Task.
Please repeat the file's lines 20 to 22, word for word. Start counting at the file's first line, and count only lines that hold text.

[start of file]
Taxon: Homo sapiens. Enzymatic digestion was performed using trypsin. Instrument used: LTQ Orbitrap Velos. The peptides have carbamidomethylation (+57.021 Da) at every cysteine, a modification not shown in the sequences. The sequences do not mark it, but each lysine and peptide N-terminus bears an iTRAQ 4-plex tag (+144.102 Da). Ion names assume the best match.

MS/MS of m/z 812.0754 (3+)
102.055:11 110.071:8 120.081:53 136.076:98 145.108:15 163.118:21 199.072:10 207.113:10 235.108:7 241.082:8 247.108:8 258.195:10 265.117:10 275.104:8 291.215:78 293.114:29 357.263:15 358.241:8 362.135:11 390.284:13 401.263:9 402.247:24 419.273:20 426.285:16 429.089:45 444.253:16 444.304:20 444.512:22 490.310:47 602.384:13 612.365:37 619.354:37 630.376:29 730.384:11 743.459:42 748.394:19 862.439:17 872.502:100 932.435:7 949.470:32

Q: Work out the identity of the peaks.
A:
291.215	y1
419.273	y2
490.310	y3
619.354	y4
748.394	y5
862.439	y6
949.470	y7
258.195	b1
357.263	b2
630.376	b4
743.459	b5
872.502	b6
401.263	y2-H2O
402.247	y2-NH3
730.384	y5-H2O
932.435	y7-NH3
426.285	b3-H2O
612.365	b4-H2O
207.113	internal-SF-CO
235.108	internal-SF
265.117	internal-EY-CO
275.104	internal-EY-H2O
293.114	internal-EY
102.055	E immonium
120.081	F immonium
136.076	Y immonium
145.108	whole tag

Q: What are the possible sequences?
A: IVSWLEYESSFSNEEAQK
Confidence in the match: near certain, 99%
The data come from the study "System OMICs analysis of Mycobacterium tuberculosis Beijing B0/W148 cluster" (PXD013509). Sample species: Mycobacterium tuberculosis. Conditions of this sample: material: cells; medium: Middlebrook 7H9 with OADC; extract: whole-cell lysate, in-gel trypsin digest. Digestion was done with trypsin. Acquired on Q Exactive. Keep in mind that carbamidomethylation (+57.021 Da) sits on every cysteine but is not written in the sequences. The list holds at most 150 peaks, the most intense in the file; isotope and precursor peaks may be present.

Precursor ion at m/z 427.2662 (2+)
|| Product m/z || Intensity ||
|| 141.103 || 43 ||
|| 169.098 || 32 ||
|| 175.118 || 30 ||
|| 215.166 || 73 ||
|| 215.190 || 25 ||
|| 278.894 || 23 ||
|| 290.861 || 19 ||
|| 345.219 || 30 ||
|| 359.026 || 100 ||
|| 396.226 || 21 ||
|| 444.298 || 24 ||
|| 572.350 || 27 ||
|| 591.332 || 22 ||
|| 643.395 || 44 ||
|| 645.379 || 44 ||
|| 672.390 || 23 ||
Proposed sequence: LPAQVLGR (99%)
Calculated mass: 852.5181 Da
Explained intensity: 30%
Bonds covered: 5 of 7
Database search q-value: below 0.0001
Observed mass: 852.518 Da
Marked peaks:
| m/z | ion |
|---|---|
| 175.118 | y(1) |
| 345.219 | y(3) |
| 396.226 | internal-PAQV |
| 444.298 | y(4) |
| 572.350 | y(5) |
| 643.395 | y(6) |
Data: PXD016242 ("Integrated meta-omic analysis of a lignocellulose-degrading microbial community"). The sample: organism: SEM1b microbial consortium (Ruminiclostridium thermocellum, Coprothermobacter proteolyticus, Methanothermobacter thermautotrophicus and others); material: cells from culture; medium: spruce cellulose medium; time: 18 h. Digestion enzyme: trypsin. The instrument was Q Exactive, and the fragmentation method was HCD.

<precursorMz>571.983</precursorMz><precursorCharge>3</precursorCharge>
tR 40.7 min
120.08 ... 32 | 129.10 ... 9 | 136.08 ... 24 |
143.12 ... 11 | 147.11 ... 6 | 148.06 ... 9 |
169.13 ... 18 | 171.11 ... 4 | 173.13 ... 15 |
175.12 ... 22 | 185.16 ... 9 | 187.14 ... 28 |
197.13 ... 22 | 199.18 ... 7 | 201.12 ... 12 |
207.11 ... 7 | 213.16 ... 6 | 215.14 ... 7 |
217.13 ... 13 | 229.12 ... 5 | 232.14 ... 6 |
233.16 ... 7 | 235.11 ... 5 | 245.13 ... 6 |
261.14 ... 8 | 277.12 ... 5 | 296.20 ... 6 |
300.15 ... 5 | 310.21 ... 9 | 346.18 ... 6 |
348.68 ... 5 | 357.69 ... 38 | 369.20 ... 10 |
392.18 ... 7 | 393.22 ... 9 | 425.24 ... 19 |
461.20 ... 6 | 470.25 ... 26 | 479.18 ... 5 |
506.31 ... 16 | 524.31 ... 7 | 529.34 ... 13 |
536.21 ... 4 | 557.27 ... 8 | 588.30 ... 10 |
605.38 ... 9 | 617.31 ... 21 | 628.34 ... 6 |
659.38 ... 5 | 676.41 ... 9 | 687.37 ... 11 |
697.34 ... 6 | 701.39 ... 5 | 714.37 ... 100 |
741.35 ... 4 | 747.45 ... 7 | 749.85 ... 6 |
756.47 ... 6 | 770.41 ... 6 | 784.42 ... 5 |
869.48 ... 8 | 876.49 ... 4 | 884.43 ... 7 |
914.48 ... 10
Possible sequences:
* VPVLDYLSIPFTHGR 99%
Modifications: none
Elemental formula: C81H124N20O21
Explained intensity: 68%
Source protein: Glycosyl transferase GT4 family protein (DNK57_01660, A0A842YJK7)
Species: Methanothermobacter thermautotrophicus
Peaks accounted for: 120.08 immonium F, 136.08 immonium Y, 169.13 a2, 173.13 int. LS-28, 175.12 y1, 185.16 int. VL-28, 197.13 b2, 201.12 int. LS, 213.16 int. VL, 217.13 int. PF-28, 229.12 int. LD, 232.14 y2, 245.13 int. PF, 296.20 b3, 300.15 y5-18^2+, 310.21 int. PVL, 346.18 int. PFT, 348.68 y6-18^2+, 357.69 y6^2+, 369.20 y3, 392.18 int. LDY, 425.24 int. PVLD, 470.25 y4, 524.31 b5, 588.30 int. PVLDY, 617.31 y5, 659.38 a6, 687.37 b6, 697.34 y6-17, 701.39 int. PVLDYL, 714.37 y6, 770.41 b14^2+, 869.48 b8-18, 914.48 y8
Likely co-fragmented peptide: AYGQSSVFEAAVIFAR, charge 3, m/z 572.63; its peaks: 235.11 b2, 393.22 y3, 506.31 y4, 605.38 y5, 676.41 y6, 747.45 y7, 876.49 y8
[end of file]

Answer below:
730.384	y5-H2O
932.435	y7-NH3
426.285	b3-H2O